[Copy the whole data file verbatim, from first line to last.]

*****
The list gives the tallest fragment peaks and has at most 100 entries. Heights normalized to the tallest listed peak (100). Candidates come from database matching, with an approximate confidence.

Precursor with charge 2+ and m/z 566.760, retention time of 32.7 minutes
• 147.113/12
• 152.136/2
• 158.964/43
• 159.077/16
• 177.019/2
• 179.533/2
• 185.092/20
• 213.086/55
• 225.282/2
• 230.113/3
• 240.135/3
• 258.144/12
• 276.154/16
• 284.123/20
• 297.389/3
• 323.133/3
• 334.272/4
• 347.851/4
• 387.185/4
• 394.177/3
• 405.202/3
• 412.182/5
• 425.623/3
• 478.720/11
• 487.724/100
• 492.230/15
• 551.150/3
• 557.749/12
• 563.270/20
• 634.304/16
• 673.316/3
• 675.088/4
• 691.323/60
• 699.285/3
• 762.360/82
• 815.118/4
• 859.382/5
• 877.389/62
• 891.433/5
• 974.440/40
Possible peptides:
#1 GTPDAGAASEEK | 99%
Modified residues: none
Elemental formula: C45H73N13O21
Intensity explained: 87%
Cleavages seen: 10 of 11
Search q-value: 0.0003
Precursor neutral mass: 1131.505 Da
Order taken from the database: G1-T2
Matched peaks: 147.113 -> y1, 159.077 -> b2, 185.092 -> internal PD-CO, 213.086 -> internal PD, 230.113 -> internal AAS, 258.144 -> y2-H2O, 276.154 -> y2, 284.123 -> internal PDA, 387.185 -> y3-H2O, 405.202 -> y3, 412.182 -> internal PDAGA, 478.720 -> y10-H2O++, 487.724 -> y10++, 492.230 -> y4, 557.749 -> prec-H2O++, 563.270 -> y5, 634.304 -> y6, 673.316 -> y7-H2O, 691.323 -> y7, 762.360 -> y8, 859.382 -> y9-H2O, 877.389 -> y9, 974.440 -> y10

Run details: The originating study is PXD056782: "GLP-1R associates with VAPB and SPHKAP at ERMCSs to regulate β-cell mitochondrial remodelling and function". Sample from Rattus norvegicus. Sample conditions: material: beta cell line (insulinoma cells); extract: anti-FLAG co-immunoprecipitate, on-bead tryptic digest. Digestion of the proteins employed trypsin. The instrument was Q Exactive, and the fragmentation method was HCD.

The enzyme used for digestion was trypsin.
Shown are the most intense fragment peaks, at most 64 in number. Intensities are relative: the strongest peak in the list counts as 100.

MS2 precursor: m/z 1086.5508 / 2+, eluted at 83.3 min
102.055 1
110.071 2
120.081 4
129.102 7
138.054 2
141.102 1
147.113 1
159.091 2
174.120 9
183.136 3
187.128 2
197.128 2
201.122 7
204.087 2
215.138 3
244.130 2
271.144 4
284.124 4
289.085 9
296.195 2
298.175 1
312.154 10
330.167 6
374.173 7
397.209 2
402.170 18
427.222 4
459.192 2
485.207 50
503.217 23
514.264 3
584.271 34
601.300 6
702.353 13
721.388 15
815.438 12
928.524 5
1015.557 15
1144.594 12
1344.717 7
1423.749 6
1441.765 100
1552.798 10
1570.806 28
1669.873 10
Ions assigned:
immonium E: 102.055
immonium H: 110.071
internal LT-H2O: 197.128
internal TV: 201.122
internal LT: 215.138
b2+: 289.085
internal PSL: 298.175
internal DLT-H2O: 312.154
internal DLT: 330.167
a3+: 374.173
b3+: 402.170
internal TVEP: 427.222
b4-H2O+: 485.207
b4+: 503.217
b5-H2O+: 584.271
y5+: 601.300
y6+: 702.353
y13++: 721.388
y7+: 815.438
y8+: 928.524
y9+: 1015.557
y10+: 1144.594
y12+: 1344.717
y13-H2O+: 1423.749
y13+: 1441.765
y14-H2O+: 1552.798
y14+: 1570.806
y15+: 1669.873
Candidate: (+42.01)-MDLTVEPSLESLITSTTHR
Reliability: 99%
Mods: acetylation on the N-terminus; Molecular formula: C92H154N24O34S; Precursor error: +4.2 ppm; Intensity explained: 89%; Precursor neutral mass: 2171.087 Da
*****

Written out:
The list gives the tallest fragment peaks and has at most 100 entries. Heights normalized to the tallest listed peak (100). Candidates come from database matching, with an approximate confidence.

Precursor with charge 2+ and m/z 566.760, retention time of 32.7 minutes
• 147.113/12
• 152.136/2
• 158.964/43
• 159.077/16
• 177.019/2
• 179.533/2
• 185.092/20
• 213.086/55
• 225.282/2
• 230.113/3
• 240.135/3
• 258.144/12
• 276.154/16
• 284.123/20
• 297.389/3
• 323.133/3
• 334.272/4
• 347.851/4
• 387.185/4
• 394.177/3
• 405.202/3
• 412.182/5
• 425.623/3
• 478.720/11
• 487.724/100
• 492.230/15
• 551.150/3
• 557.749/12
• 563.270/20
• 634.304/16
• 673.316/3
• 675.088/4
• 691.323/60
• 699.285/3
• 762.360/82
• 815.118/4
• 859.382/5
• 877.389/62
• 891.433/5
• 974.440/40
Possible peptides:
#1 GTPDAGAASEEK | 99%
Modified residues: none
Elemental formula: C45H73N13O21
Intensity explained: 87%
Cleavages seen: 10 of 11
Search q-value: 0.0003
Precursor neutral mass: 1131.505 Da
Order taken from the database: G1-T2
Matched peaks: 147.113 -> y1, 159.077 -> b2, 185.092 -> internal PD-CO, 213.086 -> internal PD, 230.113 -> internal AAS, 258.144 -> y2-H2O, 276.154 -> y2, 284.123 -> internal PDA, 387.185 -> y3-H2O, 405.202 -> y3, 412.182 -> internal PDAGA, 478.720 -> y10-H2O++, 487.724 -> y10++, 492.230 -> y4, 557.749 -> prec-H2O++, 563.270 -> y5, 634.304 -> y6, 673.316 -> y7-H2O, 691.323 -> y7, 762.360 -> y8, 859.382 -> y9-H2O, 877.389 -> y9, 974.440 -> y10

Run details: The originating study is PXD056782: "GLP-1R associates with VAPB and SPHKAP at ERMCSs to regulate β-cell mitochondrial remodelling and function". Sample from Rattus norvegicus. Sample conditions: material: beta cell line (insulinoma cells); extract: anti-FLAG co-immunoprecipitate, on-bead tryptic digest. Digestion of the proteins employed trypsin. The instrument was Q Exactive, and the fragmentation method was HCD.

The enzyme used for digestion was trypsin.
Shown are the most intense fragment peaks, at most 64 in number. Intensities are relative: the strongest peak in the list counts as 100.

MS2 precursor: m/z 1086.5508 / 2+, eluted at 83.3 min
102.055 1
110.071 2
120.081 4
129.102 7
138.054 2
141.102 1
147.113 1
159.091 2
174.120 9
183.136 3
187.128 2
197.128 2
201.122 7
204.087 2
215.138 3
244.130 2
271.144 4
284.124 4
289.085 9
296.195 2
298.175 1
312.154 10
330.167 6
374.173 7
397.209 2
402.170 18
427.222 4
459.192 2
485.207 50
503.217 23
514.264 3
584.271 34
601.300 6
702.353 13
721.388 15
815.438 12
928.524 5
1015.557 15
1144.594 12
1344.717 7
1423.749 6
1441.765 100
1552.798 10
1570.806 28
1669.873 10
Ions assigned:
immonium E: 102.055
immonium H: 110.071
internal LT-H2O: 197.128
internal TV: 201.122
internal LT: 215.138
b2+: 289.085
internal PSL: 298.175
internal DLT-H2O: 312.154
internal DLT: 330.167
a3+: 374.173
b3+: 402.170
internal TVEP: 427.222
b4-H2O+: 485.207
b4+: 503.217
b5-H2O+: 584.271
y5+: 601.300
y6+: 702.353
y13++: 721.388
y7+: 815.438
y8+: 928.524
y9+: 1015.557
y10+: 1144.594
y12+: 1344.717
y13-H2O+: 1423.749
y13+: 1441.765
y14-H2O+: 1552.798
y14+: 1570.806
y15+: 1669.873
Candidate: (+42.01)-MDLTVEPSLESLITSTTHR
Reliability: 99%
Mods: acetylation on the N-terminus; Molecular formula: C92H154N24O34S; Precursor error: +4.2 ppm; Intensity explained: 89%; Precursor neutral mass: 2171.087 Da